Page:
COVID-19’s Impact on the 2020-21 College Basketball Season
by Rick Bouch Scores & Statson
Like most sports fans, you have probably kept up on the most current events revolving around your sport of choice during the COVID-19 pandemic. The NBA will soon be back and it appears as though the NFL and NCAA football seasons will begin as planned.
Lost in the shuffle is college basketball.
If you recall, sports’ lovers were salivating at the thought of a 2020 March Madness just as the coronavirus put its death grip on sports around the globe. College sports’ governing body cancelled the NCAA tournament and all winter and spring sports championships.
But, what about 2020-21? The news is filled with college football’s return to summer workouts. What’s going on with college basketball?
Summer School Calendar
The NCAA Division I Council just recently approved its plans for men’s and women’s basketball this summer.
At this moment similar to college football, student-athletes that play Division I men’s or women’s college basketball can participate in voluntary activities as well as virtual non-physical activities from now until the end of June.
The council is likely to approve “enhanced in-person non-physical activities” (that would be NCAA-ese for things like team meetings and film review sessions) to begin on July 1. From July 1 through 19, all voluntary activities may continue. Those activities include strength and conditioning sessions.
Beginning on July 20, all Division I teams may being mandatory athletic activities.
These activities can last for up to eight weeks until the school’s first day of classes or September 15, whichever comes first.
During this period, strength and conditioning and skill sessions cannot exceed eight hours per week. The skill sessions are limited to four hours a week.
After September 15, schools can begin out-of-season workouts, which is essentially what they will be doing the remainder of the summer. Like college football teams, basketball student-athletes spend most of their summer working on their game. The late start could have an impact on skill development.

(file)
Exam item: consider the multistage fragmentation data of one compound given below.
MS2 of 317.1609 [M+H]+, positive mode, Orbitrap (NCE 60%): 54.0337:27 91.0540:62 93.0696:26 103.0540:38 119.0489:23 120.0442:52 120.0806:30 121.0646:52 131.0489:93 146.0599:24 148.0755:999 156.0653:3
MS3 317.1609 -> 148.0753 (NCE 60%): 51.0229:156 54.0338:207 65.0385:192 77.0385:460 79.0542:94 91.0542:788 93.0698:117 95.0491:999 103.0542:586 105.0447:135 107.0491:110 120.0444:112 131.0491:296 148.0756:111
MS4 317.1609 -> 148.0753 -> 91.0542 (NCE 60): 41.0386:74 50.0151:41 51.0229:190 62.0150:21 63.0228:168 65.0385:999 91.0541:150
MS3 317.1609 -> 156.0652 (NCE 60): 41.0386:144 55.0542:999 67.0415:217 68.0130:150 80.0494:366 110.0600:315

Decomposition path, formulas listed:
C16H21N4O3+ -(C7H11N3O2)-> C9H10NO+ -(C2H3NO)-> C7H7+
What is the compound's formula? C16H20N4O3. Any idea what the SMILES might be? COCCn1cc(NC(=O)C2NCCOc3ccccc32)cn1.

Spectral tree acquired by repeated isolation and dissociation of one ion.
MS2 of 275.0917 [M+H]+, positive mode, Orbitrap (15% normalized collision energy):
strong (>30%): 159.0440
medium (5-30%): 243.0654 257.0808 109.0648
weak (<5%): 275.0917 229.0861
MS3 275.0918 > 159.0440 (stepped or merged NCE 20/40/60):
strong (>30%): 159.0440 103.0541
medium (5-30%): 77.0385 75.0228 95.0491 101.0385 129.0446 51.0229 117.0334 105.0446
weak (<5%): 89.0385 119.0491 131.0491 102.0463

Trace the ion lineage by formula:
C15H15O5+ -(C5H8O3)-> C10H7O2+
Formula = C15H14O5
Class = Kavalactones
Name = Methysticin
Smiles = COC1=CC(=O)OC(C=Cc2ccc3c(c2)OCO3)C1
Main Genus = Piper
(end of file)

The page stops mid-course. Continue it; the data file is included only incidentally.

Recruiting: The Bigger Impact
Where we will see the greatest impact from the coronavirus on college basketball is in recruiting.
By mid-March, most high schools had shut down all of their winter and spring sports. In Michigan, for example, play was stopped in the high school state basketball tournaments and champions were never crowned.
Around the same time frame, the NCAA decided to prohibit all in-person recruiting until May 31. With all the coronavirus shutdowns across the country, the usual travel team tournaments and AAU play that occurs in the spring and early summer didn’t take place.
Look at Ja Morant
The results, as we will continue to see, could be similar to what happened to Ja Morant, now of the Memphis Grizzlies. Morant, who will challenge Zion Williamson for this year’s NBA Rookie of the Year award, was overlooked in high school because he didn’t have the opportunity to play in some of these big-time tournaments.
Morant wound up at Murray State where he would play two seasons before going No. 2 in last year’s draft.